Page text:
- Liu Yan having died by this time
- reputedly, in great pain because of his crippled leg
- but not as great as the state would have liked, as befitted a great master and spiritual minister of the state
- "What is the good of recording my words and tying up your tongues?" was one of his sayings
- the first chapter of The Record of Yunmen
- the first section of the second chapter of The Record of Yunmen
- Chinese: Jen-t'ien yen-mu, compiled by Hui-yen Chih-chao, a Lin-chi monk. He wrote a history of the Five Houses of Zen Buddhism: Yun-men, Ts'ao-tung, Kuei-yan, and Fa-yen, as well as his own, Lin-chi. See page 214 of Dumoulin 1994.
- Ummon Kyōshin zenji kōroku; Chinese: Yün-men K'uang-chen ch'an-shih kuang-lu; shorter: Ummon Ōsho kōroku. The most common abbreviation is just Ummonroku (Chinese: Yün-men lu), though. It was first published in three books in 1076. See page 241 of Dumoulin 1994.
- pg 230, Dumoulin 1994.
- pg 233, Dumoulin 1994
- Miura 1967.
- pg 231 of Dumoulin 1994
- pg 232, Dumoulin 1994.
- pg 213 of J.C.H. Wu's The Golden Age of Zen.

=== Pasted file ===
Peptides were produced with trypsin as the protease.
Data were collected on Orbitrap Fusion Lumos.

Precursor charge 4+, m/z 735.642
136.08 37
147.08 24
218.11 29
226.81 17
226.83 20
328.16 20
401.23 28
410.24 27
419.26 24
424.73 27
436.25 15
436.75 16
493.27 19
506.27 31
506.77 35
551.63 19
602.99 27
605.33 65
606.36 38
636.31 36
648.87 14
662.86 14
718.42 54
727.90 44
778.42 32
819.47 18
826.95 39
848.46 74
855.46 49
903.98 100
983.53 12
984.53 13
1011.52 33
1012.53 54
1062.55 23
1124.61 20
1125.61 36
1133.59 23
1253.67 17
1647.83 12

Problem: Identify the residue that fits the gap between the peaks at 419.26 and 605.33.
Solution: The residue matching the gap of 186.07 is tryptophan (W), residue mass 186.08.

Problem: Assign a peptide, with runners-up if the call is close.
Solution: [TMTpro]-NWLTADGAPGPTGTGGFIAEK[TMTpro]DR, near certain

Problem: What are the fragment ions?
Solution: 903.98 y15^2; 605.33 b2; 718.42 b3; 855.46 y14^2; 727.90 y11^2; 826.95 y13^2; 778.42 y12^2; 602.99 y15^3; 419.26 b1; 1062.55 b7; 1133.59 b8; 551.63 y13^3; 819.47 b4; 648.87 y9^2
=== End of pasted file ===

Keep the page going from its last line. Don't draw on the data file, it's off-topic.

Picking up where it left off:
- Gyomay Kubose
- pg 232 of Dumoulin 1994.
- Ch'an Master Yunju of Foyin
- "Case 6. See k. Sekida, Two Zen Classics, p. 161", pg 232 of Dumoulin 1994.
- pg 233 of Dumoulin 1994.
- App, Urs (1989). Facets of the Life and Teaching of Chan Master Yunmen Wenyan (864–949). Ann Arbor: University Microfilms International.
- App, Urs (1994). Master Yunmen. New York: Kodansha International. ISBN 1-56836-004-5.
- App, Urs (1994). Zen-Worte vom Wolkentor-Berg. Darlegungen und Gespräche des Zen-Meisters Yunmen Wenyan (864–949). Bern / München: Barth. ISBN 3-502-64640-6.
- Miura, Isshuu; Sasaki, Ruth Fuller (1967). Zen Dust: The History of the Koan and Koan Study in Rinsai (Lin-Chi) Zen. Harcourt, Brace & World. LCCN 66010044.
- Kubose, Gyomay M. (1973). Zen Koans. Chicago: H. Regnery. ISBN 978-0-8092-9065-9. LCCN 72011183. OCLC 532206.
- Daoyuan, Shi; Zhongyuan Zhang (1971). Original teachings of Ch'an Buddhism: selected from The transmission of the lamp. New York, Toronto: Random House. ISBN 0-394-71333-8.
- Sørensen, Henrik Hjort. "The Life and Times of the Ch'an Master Yūn-men Wen-yan", pp. 105–131, Vol. 49 (1996) of Acta orientalia, ISSN 0001-6438
- Dumoulin, Heinrich (1994) . Zen Buddhism: A History; Volume 1, India and China; With a New Supplement on the Northern School of Chinese Zen. Translated by James W. Heisig, Paul Knitter (Second ed.). New York, NY: Macmillan Reference USA, imprint of Simon & Schuster Macmillan. p. 387. ISBN 0-02-897109-4.
- Zen Buddhism: An Introduction to Zen with Stories and Parables
- Transcription online of Pen-chi of Ts'ao-shan's Questions and Answers, as translated in Sources of Chinese Tradition (de Bary, Chan and Watson, ed. and trans.)